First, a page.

In order to keep that first large flock safe, we would keep them in a protected aviary outside during the day, and then we had a sanitary pen for them inside a large predator-proof shipping container overnight, all in the backyard of The Muse Brooklyn. Volunteer rescuers and helpers would move the birds daily, clean their areas, and feed twice daily with consistently refreshed medicated water. Booties, coveralls, changes of clothing, gloves, and the like were used consistently to maintain the integrity of the flock’s quarantine.

Each day, rescuers who brought in new birds were not allowed to touch the quarantine flock, and the carers of the flock couldn’t handle the new intake. As complicated as this was, everyone on the team was mindful and dedicated to the birds’ safety. Each day, new rescues would go to an experienced foster home on Long Island.

There was a surprise in store, however, as freezing rain passed through New York City the last few days of the ritual. After the first temperature drop, activists and rescuers arrived at sites of some of the most extraordinary mass suffering we have seen in the crates. In one afternoon, we witnessed no fewer than 4,000 baby chickens intensely shivering, blue, soaked, all dying together with no reprieve. Many were having seizures as their organs shut down. Pleas with NYPD and Kaporos site managers yielded no result to help these chickens. One could see them huddled together, many spreading their soaked and freezing wings over the others in a futile attempt to warm them. Babies trying so desperately to protect babies. It was haunting and we all felt a new level of helplessness. That day, we did manage to liberate 12 birds and of course many more the following days. But the sight of this added layer of excruciating torture will haunt everyone who saw it forever.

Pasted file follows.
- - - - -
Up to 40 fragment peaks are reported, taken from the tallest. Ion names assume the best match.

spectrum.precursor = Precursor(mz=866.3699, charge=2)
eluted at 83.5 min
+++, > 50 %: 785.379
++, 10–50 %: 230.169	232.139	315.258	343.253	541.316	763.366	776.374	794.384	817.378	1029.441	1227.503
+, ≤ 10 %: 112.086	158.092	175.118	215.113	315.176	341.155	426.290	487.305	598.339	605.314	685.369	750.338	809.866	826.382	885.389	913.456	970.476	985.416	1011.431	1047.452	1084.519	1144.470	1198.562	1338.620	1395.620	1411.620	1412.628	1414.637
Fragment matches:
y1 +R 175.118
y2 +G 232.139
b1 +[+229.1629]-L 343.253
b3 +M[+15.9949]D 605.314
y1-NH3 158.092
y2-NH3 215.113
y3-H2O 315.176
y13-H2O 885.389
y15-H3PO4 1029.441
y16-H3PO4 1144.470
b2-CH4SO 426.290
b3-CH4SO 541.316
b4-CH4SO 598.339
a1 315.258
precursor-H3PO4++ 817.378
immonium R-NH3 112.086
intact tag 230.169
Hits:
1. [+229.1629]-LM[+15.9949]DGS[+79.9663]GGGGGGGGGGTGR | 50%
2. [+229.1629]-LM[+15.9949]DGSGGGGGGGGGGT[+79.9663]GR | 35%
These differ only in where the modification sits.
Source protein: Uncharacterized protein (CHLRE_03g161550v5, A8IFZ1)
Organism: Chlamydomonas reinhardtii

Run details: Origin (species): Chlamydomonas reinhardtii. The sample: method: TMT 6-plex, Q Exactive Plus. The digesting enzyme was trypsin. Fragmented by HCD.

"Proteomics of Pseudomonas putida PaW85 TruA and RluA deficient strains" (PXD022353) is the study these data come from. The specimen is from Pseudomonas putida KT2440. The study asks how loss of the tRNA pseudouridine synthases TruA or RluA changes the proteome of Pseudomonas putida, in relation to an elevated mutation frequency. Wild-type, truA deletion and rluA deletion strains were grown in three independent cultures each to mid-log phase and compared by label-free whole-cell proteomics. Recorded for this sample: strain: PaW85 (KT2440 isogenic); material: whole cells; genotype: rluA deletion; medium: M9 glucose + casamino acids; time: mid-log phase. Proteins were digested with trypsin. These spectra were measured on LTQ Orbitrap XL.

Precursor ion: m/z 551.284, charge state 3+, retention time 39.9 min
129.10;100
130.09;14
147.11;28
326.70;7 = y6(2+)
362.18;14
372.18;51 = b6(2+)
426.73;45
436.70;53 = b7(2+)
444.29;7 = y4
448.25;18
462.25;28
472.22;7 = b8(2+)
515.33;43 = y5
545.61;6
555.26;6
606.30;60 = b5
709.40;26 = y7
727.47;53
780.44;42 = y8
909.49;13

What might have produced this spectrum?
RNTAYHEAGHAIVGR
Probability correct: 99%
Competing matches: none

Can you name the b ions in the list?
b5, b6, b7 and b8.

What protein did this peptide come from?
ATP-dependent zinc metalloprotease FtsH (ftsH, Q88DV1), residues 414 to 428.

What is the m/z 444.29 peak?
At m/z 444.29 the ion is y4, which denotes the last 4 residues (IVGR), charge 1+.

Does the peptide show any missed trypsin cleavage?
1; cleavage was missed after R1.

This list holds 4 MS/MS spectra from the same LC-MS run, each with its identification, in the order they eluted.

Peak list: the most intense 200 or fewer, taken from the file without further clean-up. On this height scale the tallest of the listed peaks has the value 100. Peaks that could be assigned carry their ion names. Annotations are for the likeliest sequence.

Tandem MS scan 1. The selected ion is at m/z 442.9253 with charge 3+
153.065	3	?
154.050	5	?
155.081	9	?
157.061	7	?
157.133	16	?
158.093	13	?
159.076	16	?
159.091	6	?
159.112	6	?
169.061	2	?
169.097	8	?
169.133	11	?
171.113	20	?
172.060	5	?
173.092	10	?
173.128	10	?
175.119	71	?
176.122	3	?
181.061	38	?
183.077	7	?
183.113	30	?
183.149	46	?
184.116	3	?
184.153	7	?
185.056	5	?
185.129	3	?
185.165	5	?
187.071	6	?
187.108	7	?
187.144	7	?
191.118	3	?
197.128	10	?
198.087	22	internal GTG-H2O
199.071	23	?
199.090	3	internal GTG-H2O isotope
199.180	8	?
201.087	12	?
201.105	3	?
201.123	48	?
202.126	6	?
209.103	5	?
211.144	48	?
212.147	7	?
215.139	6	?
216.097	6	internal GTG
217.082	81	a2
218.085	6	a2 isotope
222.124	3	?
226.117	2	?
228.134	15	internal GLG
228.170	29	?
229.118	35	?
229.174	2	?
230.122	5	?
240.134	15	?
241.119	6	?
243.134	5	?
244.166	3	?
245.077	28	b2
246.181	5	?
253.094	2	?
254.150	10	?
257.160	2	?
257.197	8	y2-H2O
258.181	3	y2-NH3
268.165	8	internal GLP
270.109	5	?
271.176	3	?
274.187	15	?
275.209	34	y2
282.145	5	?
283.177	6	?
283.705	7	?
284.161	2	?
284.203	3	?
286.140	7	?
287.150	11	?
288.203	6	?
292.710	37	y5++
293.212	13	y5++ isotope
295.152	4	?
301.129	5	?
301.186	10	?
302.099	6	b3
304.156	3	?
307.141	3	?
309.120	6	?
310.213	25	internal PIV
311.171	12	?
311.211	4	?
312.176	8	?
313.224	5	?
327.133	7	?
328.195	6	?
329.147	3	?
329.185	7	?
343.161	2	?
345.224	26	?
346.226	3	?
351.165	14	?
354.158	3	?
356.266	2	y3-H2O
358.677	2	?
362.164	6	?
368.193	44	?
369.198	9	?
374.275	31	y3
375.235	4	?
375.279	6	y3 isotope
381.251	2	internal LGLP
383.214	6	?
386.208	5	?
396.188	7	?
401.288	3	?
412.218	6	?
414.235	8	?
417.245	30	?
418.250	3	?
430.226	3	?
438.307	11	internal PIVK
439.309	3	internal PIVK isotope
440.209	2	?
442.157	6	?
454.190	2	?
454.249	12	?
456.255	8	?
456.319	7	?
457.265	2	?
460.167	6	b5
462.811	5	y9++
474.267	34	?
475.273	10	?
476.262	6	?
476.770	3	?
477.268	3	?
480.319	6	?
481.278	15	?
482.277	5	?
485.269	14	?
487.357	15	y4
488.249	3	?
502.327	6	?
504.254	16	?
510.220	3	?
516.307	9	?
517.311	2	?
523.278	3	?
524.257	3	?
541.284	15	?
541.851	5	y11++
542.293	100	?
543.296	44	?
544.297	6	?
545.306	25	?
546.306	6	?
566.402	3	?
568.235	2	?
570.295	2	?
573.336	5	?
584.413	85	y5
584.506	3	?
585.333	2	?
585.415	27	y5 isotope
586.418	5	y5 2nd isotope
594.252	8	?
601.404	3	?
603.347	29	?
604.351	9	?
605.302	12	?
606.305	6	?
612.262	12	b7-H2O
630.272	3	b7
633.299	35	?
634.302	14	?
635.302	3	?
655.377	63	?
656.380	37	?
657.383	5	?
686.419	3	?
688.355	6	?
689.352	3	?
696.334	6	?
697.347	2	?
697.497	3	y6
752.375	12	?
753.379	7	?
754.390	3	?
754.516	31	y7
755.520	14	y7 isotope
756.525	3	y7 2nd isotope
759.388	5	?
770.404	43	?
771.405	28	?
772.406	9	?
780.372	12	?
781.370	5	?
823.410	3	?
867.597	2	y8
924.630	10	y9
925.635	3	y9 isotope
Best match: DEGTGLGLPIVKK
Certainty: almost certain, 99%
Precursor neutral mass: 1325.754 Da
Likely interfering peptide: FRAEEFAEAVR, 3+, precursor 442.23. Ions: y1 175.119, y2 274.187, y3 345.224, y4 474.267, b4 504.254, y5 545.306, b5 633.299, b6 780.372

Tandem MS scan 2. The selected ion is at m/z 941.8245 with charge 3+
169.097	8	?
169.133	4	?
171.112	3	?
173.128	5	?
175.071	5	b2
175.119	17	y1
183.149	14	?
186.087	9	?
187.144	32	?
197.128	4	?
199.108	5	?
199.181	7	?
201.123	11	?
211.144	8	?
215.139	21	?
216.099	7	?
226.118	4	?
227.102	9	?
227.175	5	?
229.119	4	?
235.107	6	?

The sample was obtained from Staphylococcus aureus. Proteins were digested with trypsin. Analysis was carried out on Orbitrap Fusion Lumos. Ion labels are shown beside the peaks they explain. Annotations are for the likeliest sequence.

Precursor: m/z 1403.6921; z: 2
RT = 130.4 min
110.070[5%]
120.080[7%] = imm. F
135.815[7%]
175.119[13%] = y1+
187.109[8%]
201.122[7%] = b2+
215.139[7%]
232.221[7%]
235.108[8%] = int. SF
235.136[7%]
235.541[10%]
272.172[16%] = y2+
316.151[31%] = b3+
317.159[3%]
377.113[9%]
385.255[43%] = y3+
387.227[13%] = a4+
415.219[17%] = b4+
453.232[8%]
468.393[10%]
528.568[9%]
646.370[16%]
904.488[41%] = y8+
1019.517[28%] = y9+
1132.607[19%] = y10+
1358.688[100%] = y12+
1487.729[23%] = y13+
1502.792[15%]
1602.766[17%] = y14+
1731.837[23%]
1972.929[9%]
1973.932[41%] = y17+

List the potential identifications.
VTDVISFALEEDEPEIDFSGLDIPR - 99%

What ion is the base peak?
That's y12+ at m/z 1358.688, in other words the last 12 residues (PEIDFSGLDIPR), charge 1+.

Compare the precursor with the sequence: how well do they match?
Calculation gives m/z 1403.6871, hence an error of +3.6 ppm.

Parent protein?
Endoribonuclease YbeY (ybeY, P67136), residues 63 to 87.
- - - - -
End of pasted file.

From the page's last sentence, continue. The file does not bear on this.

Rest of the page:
Photo by Sentient Animal Alliance

The rescue team started to carry larger numbers of pre-loaded syringes of steroid due to the higher number of live birds we were finding in “dead crates.” When Cornish-cross chickens start to shut down from low temperatures, they very nearly cease to breathe and their cold pale skin makes workers assume they’ve died when in fact they haven’t. Rescuers are experienced in looking for lesser-known signs of life, and as we identified living birds, we could inject them on the spot with steroid to help revive them long enough to get them to our ambulance and hospital. With this process, we experienced only one fatality from exposure at our triage which is nothing short of a miracle given the exposure these birds had faced.